There’s a moment before something big happens. It’s the moment just before a thunderstorm when there’s a frisson in the air; it’s the twig-snapping before an avalanche. In The Princess Bride, it’s the popping noise in the Fire Swamps before an explosive flame spurt. We’re at a pre-moment now, before the big event, one that will undoubtedly take years to fully unfold. That pre-moment is the resignation of Brendan Eich as the CEO of Mozilla.
On March 31, dating site OkCupid posted a notice to users coming to its site using the Firefox browser. The notice read, in part: “Mozilla’s new CEO, Brendan Eich, is an opponent of equal rights for gay couples. We would therefore prefer that our users not use Mozilla software to access OkCupid.” Eich had taken the post as CEO just the week prior. The sticking point for OkCupid was the $1,000 donation to the virulently antigay (and successful) Prop 8 campaign in California.
Mozilla responded with a message of support for marriage equality and fair employment practices, but Eich, given ample opportunity in interviews, did not recant or display any regret for his donation. Grassroots groups called on Mozilla employees to express their displeasure, which they did. Eich resigned.
This resignation presages the time when it will no longer be possible to be openly antigay and keep your job as the head of a large company, in the way that it’s impossible to be an openly racist or anti-Semitic CEO. That’s still some time off, for most companies. Yet Mozilla, as a singular organization with an equality ethos baked right into its open-source technology, seems to be a company for which an antigay CEO is anathema.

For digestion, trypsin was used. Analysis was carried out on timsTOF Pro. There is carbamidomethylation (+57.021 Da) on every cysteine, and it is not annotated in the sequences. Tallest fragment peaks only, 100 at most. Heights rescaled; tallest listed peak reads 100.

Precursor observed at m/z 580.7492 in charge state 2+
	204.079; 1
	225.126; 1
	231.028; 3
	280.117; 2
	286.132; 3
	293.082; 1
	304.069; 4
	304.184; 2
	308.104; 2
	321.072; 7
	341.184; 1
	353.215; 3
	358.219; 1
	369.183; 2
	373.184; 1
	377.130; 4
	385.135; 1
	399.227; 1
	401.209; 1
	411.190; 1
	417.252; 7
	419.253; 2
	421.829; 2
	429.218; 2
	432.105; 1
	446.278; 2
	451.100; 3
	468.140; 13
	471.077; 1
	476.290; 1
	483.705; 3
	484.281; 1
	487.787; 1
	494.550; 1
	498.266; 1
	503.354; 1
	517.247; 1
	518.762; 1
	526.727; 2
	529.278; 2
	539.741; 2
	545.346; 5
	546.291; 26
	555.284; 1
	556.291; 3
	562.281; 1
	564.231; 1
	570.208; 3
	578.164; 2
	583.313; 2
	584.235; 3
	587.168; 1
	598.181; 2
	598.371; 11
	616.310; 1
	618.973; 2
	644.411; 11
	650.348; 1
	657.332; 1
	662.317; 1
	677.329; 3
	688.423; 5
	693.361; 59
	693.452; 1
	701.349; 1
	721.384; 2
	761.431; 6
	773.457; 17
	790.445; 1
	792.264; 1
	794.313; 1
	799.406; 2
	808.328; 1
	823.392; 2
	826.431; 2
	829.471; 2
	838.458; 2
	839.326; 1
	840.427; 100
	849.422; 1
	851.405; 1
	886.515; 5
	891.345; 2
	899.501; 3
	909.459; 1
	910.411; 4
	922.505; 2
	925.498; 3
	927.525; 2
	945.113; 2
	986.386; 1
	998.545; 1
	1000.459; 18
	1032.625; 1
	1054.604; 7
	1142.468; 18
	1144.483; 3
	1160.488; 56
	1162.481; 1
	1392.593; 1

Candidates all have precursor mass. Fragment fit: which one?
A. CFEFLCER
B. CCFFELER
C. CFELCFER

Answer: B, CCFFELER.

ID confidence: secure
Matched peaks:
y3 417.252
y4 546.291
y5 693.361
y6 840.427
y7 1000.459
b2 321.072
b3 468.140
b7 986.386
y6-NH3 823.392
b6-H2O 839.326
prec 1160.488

Right-winger Sean Hannity, but also lefty Bill Maher, pounced on Eich’s resignation, decrying the gay thugs who have taken this all too far. The National Review called it a “lynch mob” (a confounding term with regard to the expression of civil rights).
The conservatives uniformly ignored the fact that this was a market-driven decision, one in which a company appears to have determined that it had made a misstep choosing a CEO who refused to distance himself from a donation to a discriminatory law and its despicable campaign that claimed gays and lesbians were coming for the children of America. (It was discovered Eich had also donated to campaigns for the overtly racist and antigay Pat Buchanan in 1991 and 1992.) Cannot companies decide, as conservatives so often insist they should, who they want as CEO? Mozilla listened to the market and its employees and board (several of whom resigned when Eich was named CEO), and acted in its best interests. That’s the free market at work.
Plenty of LGBT people, including many with whom I corresponded, as well as the generally sensible conservative Andrew Sullivan on The Dish, said the moment was a setback for the LGBT equality movement. While possible, that notion seems to skip over the fact that this wasn’t an action undertaken by LGBT people.
Nevertheless, if conservatives are totally honest with themselves, they should be able to see a way out of this hypocrisy: the Employment Non-Discrimination Act. If Eich shouldn’t have been forced out over his views, why should we ever be forced out over our very identities?